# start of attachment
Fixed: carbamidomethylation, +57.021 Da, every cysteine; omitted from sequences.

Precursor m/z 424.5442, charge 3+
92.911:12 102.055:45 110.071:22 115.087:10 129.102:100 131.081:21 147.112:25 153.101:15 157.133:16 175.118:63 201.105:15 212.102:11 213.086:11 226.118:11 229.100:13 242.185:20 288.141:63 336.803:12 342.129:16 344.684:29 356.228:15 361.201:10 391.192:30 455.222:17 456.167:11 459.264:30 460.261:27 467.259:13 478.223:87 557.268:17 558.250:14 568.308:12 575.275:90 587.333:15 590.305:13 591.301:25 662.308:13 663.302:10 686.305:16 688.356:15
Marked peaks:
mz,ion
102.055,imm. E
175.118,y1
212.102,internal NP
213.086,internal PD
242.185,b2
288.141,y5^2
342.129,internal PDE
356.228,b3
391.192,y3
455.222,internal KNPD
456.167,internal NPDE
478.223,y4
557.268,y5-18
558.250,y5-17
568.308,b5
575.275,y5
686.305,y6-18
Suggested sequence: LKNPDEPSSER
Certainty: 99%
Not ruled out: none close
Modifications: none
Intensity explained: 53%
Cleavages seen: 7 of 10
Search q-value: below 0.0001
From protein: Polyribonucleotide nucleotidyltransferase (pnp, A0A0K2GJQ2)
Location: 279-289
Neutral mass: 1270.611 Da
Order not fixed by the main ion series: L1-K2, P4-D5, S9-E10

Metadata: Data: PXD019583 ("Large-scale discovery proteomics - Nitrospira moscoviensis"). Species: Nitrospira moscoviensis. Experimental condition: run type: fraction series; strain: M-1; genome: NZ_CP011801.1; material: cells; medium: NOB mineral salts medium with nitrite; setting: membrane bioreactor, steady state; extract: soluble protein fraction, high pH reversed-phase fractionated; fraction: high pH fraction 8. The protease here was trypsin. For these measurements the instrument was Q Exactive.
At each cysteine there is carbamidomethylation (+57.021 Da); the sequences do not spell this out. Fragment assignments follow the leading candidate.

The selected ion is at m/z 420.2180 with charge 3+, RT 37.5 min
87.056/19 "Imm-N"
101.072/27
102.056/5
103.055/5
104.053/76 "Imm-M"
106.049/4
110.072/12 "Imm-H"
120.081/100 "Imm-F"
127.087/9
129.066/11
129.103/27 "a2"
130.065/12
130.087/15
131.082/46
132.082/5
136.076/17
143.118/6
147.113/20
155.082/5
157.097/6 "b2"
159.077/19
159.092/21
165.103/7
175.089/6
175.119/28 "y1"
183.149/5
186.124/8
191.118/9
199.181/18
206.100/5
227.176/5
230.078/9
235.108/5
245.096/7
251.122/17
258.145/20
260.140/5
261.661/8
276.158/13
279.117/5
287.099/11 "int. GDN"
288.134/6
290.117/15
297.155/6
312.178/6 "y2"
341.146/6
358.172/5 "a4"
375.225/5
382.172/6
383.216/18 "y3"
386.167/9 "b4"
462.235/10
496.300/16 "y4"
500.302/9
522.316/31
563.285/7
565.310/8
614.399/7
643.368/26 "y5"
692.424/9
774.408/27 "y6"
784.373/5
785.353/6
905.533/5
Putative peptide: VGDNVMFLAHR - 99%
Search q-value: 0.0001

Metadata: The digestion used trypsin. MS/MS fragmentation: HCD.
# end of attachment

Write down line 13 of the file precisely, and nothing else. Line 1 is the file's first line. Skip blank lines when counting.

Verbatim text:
356.228,b3